"The Supreme Court just placed Roe v. Wade on life support," says the headline at ThinkProgress. Going from that title, you might find it hard to guess that the Court just handed down a ruling in favor of abortion access.
In a 5–4 decision, the Court temporarily blocked a 2014 Louisiana law that, by instituting a strict hospital admitting privileges system, would have left the state with just one doctor allowed to perform abortions. Chief Justice John Roberts sided with more liberal justices in moving to stay the law. The case now faces a full hearing.
SCOTUS struck down a similar Texas law in 2016.
"Under recent Supreme Court precedent, the law is pretty clearly unconstitutional, and Roberts doesn't want to overturn that precedent until the court has considered the case, June Medical Services LLC v. Gee, in detail," explains Noah Feldman at Bloomberg. It's not clear which way Roberts will go ultimately.
Much is being made of the most recently confirmed justice, Brett Kavanaugh, voting with the minority and writing his own dissent. But even that isn't quite the anti-abortion radicalism many are making it out to be.
Louisiana currently has three abortion clinics and four abortion doctors, only one of whom has the admitting privileges required by Louisiana's (yet to be enforced) law. Kavanaugh's opinion argues that if the other three doctors aren't able to get admitting privileges, that could present an "undue burden" to abortion access (the standard set up under Roe v. Wade and recently affirmed in the Texas case, Whole Woman's Health v. Hellerstedt). But first, suggests Kavanaugh, the doctors should try to get admitting privileges. If they can, he writes, "the Louisiana law as applied would not impose an undue burden."
"The true issue in determining undue burden shouldn't be whether the four doctors who currently perform abortions can keep on doing so," writes Feldman. "Rather, the question should be whether the Louisiana law confers any benefits relative to the cost imposed on abortion. And the reality is that requiring the doctors to have admitting privileges doesn't confer any real health benefits."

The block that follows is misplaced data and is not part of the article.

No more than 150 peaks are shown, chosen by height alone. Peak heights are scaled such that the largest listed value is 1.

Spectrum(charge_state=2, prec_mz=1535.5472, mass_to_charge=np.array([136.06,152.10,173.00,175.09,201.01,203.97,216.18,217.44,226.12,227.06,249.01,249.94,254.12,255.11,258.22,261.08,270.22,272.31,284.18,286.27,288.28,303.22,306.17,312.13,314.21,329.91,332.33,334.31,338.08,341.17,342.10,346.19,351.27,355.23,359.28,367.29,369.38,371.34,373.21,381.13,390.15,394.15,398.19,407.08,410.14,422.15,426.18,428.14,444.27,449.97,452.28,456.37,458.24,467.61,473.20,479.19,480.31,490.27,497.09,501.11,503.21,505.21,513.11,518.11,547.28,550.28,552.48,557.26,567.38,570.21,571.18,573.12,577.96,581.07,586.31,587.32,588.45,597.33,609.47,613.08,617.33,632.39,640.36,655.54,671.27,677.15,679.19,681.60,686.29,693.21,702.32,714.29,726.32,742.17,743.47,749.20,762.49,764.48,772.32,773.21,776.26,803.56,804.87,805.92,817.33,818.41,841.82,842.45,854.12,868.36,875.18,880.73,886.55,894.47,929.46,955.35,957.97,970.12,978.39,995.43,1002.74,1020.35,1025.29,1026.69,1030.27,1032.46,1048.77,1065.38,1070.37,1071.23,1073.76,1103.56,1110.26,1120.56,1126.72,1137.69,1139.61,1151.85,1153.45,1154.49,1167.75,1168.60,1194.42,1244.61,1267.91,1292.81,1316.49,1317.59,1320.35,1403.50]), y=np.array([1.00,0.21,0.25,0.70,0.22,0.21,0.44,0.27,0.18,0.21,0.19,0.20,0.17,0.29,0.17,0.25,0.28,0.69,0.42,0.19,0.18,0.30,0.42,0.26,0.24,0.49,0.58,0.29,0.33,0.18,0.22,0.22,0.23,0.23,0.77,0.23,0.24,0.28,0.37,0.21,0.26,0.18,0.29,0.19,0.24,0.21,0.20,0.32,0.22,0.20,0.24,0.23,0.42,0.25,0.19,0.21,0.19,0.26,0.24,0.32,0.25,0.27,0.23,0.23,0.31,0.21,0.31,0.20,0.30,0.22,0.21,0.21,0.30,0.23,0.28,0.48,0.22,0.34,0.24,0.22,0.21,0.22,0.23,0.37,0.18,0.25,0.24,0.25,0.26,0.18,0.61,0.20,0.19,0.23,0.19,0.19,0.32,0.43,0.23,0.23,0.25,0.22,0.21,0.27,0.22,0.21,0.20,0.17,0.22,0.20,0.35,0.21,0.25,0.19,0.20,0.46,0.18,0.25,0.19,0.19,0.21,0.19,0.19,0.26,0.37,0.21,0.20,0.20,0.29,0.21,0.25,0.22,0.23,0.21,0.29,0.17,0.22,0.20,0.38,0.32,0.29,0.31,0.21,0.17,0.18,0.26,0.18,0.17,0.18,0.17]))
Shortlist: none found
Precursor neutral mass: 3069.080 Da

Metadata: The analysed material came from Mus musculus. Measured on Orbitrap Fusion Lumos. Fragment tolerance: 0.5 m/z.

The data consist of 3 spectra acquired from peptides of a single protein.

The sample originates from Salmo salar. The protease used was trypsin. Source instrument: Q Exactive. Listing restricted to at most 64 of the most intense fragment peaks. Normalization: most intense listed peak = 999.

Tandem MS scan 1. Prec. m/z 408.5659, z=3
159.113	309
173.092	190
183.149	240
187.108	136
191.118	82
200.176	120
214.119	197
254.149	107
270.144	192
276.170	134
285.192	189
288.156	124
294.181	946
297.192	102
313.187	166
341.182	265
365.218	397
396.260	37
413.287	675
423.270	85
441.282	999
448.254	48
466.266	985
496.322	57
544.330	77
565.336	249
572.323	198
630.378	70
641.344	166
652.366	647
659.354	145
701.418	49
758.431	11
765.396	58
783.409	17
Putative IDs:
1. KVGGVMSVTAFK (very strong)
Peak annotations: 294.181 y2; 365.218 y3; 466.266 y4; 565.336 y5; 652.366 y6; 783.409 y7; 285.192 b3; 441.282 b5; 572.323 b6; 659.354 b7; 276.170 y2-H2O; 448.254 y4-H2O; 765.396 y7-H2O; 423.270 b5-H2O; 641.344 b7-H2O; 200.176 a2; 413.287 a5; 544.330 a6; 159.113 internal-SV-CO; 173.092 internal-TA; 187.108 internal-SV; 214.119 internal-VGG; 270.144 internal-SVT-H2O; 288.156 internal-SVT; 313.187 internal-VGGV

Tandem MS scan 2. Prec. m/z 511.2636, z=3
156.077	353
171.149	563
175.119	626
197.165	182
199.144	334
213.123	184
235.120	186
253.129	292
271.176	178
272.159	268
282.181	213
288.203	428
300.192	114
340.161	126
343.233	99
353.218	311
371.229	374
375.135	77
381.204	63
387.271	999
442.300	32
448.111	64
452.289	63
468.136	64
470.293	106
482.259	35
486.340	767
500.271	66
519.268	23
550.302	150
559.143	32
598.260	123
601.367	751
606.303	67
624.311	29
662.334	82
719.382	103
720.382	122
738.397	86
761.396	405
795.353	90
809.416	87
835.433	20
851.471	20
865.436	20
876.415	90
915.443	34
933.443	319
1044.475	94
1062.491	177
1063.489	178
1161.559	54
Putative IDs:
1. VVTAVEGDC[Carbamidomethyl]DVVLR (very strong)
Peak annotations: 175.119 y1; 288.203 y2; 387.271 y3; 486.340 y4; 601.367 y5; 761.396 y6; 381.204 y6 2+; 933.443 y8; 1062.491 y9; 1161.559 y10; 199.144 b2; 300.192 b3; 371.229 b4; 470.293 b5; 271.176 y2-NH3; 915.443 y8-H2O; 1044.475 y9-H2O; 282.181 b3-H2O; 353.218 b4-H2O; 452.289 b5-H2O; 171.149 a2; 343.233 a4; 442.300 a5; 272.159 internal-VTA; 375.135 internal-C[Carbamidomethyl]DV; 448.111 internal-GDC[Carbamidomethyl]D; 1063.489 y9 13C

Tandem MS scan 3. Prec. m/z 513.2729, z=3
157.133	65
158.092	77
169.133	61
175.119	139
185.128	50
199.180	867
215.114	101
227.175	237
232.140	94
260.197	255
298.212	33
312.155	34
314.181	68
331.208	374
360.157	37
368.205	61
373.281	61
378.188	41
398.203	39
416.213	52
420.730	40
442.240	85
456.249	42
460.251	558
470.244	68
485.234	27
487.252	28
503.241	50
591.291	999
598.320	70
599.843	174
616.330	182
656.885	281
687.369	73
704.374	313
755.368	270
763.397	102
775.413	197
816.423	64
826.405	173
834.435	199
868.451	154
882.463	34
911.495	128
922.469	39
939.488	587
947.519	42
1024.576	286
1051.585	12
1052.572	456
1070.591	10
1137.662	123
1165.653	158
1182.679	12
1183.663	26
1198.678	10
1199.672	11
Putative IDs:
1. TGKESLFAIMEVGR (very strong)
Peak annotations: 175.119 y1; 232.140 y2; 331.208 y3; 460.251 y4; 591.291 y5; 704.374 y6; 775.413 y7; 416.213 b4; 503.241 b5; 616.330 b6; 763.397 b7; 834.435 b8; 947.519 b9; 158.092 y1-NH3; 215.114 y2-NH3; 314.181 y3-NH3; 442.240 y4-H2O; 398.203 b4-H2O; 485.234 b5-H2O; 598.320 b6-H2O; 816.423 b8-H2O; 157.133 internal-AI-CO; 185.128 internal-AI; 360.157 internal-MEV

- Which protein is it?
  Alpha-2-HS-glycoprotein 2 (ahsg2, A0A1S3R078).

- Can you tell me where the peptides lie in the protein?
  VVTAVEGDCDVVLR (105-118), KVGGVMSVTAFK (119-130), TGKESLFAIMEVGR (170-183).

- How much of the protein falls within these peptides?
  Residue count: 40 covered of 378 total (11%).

Still, Kavanaugh could have said nothing, like the other three justices in the minority. "That would have signaled he was prepared to overrule the 2016 precedent" set in Whole Woman's Health, writes Feldman. Instead, Kavanaugh's opinion suggests "that he takes the precedent seriously as currently binding law."
Somehow, from all of this, The Nation's headline writer concludes that "Brett Kavanaugh Is Already Done Pretending He Respects Abortion Rights" (subhed: "And Susan Collins is to blame"). Ian Millhiser of ThinkProgress thinks "the only realistic uncertainty is whether [the Court] will gut Roe in one fell swoop, or by a thousand cuts." Another ThinkProgress headline states ominously and confusingly: "Hope is all that's left, with Roe v. Wade in Louisiana."
Some writers on the right are also (and more understandably) seeing dire omens in the Court's decision this week. "When Justice Roberts joined the court's progressives to grant the emergency stay and temporarily block Louisiana's law while the case is pending before the Supreme Court, he did more than benignly push pause on the enforcement of the Louisiana law," writes David French at National Review. "Emergency stays are granted only when—among other factors—'there exists a significant possibility of reversal of the lower court's decision.'"
"Multiple pro-life activists were initially pleased that not only did Justice Kavanaugh join Justices [Neil] Gorsuch, [Clarence] Thomas, and [Samuel] Alito in voting against the stay, but Kavanaugh actually penned a short dissent," French continues. "But if you read the dissent, it's on the most narrow possible grounds. Essentially, he argues that there isn't yet any evidence that the Louisiana law will have any immediate effect on abortion access."
As with the justice's record on birth control, while Kavanaugh is sure to make many decisions that Democrats (and others) don't like, he probably isn't an ideologue or inclined to be an agent of radical changes.